OurLife: Dedication to golden retrievers has spanned 32 years

Contributing Writer

Jane Nygaard never had a dog until she was 20 years old and engaged to be married.

“I came from a family of eight kids growing up in Hopkins and we weren’t allowed to have pets,” she said.

She’s more than made up for that since then, however. Thirty-two years ago, Nygaard founded Retrieve a Golden of Minnesota (RAGOM), an organization that has rescued, fostered and found forever homes for 8,500 golden retrievers and golden mixes. The organization serves Minnesota, Iowa, North Dakota, South Dakota and Wisconsin.

At the time the group was founded, Nygaard was working as a nanny and she and her husband, Hank, cleaned banks after hours.

In 1985, they received a phone call about a homeless golden retriever named Sophie, who was scheduled for euthanasia at a shelter. A friend called Jane to ask what to do.

Jane’s answer was short and to the point: “Get that dog out of there!” she said. Jane and Hank took Sophie, had her spayed and vaccinated, and found her a new home.

“After Sophie, there always seemed to be another dog needing a home, and RAGOM began,” said Mary Riebe, marketing manager at RAGOM.

The first 10 or 12 years, Nygaard said, she would bring the dogs to her own home to bathe them and then take them to a veterinarian. “We had a dog a week for the first 10 years,” she said. “A friend of a friend would tell someone else about us. Between showing and boarding dogs, we sometimes had up to five at a time.”

Jane Nygaard’s own dog, Doc, is one of the animals rescued by RAGOM from the country of Turkey. (Submitted photo)

Sometimes the Nygaards would get a phone call and end up driving to Bemidji or Detroit Lakes to pick up a golden who needed a home.

“Until 1997, it was just us and a bunch of friends,” Nygaard said. “Now we have an outreach program. We sometimes get calls from the police or a sheriff’s deputy. A lot of them know we’ll take a golden.”

Eventually, the Nygaards formed a non-profit organization and began soliciting donations to help cover the cost of feeding the dogs and getting them veterinary care.

“We’ve picked up dogs in Ely or Virginia; we have foster homes in Sioux Falls,” Nygaard said. “We cover the five-state area. We have flown into O’Hare [Chicago’s airport] and picked up 20 dogs at a time. We send 20 volunteers to walk the dogs and clean the cages.”

They have rescued dogs from puppy mills, and they’ve found others who were chained to trees, or a litter that was dumped in a garbage can.

Now RAGOM has three paid contractors: a manager, a fundraiser, and a person who provides administrative support for the managers. It has policies, procedures and protocol. It has a website blog, plus a whole crew of people who do the rescues and help with home visits, and a team that reads reports from the home visits.

A transport team handles intake calls, and volunteers are trained in how to accomplish the pick-ups. Rescued goldens are brought to the RAGOM headquarters in Minnetonka, where they’re given a bath and then transferred to a foster home. “We keep them at the office until a temporary foster [care person] picks them up for the night,” Nygaard said.

“We have 150 to 200 people doing something every day,” Nygaard said. “Every dog that’s rescued first gets a bath and then sees a vet within 24 hours.”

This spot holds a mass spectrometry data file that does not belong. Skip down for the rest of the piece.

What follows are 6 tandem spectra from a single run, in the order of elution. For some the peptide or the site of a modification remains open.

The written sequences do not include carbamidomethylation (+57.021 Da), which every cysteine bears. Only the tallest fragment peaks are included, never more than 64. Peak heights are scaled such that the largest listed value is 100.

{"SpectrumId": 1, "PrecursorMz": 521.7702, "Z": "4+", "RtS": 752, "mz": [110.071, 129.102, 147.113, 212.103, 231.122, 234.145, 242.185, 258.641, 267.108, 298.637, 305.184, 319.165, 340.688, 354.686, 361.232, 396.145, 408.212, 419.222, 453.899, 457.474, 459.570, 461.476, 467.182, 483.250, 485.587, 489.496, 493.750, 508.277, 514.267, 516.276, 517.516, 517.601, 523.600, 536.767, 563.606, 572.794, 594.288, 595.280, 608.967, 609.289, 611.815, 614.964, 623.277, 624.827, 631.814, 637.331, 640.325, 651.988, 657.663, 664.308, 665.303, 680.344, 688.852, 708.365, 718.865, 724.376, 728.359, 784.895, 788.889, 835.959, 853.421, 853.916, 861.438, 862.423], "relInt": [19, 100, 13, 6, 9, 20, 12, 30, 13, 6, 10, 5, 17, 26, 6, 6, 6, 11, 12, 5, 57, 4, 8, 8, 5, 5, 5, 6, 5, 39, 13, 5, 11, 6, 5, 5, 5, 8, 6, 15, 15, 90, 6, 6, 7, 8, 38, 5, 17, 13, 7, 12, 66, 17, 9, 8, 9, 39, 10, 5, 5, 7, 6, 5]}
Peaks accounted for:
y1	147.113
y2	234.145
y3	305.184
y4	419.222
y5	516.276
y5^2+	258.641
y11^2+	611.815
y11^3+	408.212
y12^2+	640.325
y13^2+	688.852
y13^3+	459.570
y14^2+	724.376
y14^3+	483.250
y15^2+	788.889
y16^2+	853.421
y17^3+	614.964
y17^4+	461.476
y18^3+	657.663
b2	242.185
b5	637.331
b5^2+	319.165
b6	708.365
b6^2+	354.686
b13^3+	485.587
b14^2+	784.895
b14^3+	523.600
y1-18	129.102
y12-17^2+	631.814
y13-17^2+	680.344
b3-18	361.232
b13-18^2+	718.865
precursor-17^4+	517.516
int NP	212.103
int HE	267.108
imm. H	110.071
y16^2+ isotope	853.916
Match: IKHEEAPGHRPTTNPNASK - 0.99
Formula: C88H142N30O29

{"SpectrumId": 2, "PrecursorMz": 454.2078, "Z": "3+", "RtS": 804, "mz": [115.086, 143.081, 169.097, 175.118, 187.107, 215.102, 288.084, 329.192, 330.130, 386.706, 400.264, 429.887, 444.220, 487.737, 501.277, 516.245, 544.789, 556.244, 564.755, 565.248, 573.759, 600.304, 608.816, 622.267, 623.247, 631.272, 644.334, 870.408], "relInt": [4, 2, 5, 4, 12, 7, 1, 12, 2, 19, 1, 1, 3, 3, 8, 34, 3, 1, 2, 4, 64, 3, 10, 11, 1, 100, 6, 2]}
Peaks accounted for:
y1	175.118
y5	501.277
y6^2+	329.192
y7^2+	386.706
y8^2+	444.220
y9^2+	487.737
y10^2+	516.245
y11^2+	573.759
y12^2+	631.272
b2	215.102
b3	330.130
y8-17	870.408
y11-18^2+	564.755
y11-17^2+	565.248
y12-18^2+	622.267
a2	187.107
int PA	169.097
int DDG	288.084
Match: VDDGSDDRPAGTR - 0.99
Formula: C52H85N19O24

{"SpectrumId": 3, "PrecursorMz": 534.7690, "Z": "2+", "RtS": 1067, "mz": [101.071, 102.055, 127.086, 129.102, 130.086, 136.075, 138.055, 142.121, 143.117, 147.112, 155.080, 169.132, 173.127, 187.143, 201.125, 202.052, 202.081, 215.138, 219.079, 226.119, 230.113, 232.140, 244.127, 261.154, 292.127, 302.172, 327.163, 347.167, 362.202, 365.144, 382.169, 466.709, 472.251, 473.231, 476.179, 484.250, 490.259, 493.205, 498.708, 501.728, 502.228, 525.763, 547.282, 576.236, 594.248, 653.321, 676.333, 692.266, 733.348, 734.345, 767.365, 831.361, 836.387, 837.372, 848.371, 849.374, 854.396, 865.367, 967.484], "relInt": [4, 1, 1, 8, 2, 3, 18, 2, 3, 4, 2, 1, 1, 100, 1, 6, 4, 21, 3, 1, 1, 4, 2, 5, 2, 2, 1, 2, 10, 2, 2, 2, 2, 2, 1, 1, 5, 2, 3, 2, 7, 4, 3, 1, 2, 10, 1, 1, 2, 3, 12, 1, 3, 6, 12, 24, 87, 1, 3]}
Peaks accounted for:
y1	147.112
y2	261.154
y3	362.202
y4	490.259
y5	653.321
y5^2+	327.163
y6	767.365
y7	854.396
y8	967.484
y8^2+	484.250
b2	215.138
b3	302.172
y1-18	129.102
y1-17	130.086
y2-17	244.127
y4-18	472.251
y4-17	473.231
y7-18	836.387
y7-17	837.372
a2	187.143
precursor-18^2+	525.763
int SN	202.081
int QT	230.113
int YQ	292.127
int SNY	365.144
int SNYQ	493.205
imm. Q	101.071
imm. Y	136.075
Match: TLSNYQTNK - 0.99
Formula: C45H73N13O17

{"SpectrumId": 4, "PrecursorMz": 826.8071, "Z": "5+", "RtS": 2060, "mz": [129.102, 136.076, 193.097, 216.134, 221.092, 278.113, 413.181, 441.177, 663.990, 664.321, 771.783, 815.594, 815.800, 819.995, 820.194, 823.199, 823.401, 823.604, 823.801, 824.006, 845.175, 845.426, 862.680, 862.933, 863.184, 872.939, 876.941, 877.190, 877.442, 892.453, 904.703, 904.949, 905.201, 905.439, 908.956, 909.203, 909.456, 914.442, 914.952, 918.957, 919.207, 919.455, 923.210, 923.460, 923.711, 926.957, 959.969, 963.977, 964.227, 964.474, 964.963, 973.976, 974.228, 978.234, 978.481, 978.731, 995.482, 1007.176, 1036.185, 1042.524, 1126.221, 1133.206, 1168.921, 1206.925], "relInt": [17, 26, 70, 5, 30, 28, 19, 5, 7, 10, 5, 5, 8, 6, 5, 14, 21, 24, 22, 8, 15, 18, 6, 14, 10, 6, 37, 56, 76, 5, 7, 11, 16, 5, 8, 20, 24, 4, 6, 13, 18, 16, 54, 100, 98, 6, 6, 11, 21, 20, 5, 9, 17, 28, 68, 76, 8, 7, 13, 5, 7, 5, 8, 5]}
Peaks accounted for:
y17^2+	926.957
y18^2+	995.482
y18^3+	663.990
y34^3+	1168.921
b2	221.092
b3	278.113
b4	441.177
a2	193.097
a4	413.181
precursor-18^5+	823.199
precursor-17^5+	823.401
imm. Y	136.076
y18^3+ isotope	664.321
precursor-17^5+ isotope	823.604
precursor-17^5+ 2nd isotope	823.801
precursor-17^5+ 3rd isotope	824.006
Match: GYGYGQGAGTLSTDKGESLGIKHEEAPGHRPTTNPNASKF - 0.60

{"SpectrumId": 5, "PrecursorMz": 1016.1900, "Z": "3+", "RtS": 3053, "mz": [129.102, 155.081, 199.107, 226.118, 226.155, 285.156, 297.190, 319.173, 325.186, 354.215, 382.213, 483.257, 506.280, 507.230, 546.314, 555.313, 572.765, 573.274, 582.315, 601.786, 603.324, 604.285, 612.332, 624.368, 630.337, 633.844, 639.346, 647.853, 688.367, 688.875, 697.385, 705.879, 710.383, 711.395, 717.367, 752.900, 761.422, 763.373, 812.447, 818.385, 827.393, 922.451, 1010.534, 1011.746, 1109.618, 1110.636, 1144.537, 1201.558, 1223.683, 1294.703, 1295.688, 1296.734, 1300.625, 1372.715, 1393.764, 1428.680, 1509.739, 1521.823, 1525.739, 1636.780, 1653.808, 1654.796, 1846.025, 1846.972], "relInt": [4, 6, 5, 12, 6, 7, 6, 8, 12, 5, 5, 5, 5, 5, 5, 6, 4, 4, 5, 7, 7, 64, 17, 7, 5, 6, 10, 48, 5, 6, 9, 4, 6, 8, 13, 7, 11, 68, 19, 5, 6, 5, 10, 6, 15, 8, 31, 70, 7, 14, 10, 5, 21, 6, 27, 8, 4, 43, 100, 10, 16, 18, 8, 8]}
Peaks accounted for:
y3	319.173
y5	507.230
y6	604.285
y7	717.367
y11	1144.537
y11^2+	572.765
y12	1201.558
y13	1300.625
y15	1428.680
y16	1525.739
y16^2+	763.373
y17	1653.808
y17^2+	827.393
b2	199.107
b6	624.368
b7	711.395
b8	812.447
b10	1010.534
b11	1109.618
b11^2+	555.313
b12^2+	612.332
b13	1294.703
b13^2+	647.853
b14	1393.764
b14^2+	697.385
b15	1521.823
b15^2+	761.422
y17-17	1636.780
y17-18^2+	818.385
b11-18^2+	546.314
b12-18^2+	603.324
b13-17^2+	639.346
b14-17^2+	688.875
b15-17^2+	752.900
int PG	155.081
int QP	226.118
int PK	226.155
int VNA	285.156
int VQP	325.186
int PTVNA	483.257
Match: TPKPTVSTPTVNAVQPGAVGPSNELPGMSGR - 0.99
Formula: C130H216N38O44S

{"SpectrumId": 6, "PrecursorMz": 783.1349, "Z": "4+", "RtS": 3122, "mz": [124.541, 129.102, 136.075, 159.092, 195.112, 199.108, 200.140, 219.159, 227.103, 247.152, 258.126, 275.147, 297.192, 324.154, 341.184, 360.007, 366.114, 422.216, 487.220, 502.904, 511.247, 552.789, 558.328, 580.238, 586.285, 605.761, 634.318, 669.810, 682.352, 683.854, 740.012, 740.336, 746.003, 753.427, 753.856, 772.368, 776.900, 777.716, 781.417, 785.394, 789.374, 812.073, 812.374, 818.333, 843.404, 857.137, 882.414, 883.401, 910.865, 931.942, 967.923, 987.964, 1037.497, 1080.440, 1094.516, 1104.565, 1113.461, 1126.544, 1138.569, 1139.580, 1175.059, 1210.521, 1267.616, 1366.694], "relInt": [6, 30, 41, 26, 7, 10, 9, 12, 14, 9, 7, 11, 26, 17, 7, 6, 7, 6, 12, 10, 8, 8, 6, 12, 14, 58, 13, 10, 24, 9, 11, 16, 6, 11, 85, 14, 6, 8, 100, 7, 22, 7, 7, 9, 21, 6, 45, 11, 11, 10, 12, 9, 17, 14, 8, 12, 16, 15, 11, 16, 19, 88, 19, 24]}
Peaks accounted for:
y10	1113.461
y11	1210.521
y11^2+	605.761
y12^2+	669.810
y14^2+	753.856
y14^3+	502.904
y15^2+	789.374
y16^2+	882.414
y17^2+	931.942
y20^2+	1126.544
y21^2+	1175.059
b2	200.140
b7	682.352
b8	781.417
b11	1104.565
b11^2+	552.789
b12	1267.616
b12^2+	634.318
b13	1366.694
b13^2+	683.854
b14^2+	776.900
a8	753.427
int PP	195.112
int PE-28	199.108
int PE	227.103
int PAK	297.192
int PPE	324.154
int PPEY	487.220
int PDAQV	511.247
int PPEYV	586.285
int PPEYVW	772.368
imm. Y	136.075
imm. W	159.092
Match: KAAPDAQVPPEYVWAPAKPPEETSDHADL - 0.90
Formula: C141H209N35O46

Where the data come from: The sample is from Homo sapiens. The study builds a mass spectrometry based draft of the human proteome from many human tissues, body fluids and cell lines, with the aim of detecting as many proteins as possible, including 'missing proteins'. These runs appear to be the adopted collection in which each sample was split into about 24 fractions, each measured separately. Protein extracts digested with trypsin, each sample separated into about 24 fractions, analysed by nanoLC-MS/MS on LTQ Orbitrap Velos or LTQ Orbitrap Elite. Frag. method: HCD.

RAGOM gets donated crates, food and other equipment. Representatives from RAGOM visit elementary schools and sometimes find that the students have made blankets to donate for the dogs. “Dogs come to us with nothing, no bowl and no bed,” Nygaard said. “The really sad ones are the goldens that people dump when the dogs are ready to die. We get the dogs right to the vet and then into hospice care with a foster family. They don’t die alone.

“We have beautiful volunteers who do hospice care. They may have the dog for six weeks, six months or a year, and they make them comfortable.”

Dog adoptions have dropped in the last five years, from 400 to 500 to about 250 a year, according to Nygaard. “Spaying and neutering have helped everyone,” she said.

Nygaard likens the dogs to 2-year-old children. “Goldens want nothing but love and attention,” she said. “They want to be touched continuously. They’re insistent; they want attention. They are members of the family.”

Nygaard, a resident of St. Louis Park, survived colon cancer and said RAGOM volunteers brought dogs to the hospital to keep her going during chemotherapy treatments. She’s on her third pacemaker. But she still works as a nanny two days a week, for two children ages 6 and 4 .

And she’s still actively involved with RAGOM: taking emergency calls, registering and keeping track of microchip information for all the RAGOM dogs, doing home visits, fostering dogs, and visiting school groups and Girl Scout troops to teach them about dogs.

“The dogs are what keep me going,” she said.

When two boys from St. Louis Park’s Peter Hobart Elementary School died at Lilydale Regional Park in May 2013, Nygaard took the initiative and went to the school playground for a week with her golden retriever, bringing comfort and solace to the children there, Riebe said.

Nygaard’s many years of service were recognized in June 2017 when she received a National Starfish Award from Golden Retriever Club of America’s National Rescue Committee (GRCA-NRC), for 32 years of significant contribution to golden retriever efforts.

RAGOM, which meets all twenty-seven of the Charities Review Council standards, was awarded that agency’s “Meets All Standards” seal.

Goldzilla, RAGOM’s biggest annual fundraiser, was Sept. 10 at Long Lake Regional Park in New Brighton. More than 1,200 people and 600 dogs attended the event in 2016, a day that brings families together that have adopted RAGOM dogs, as well as other dog lovers.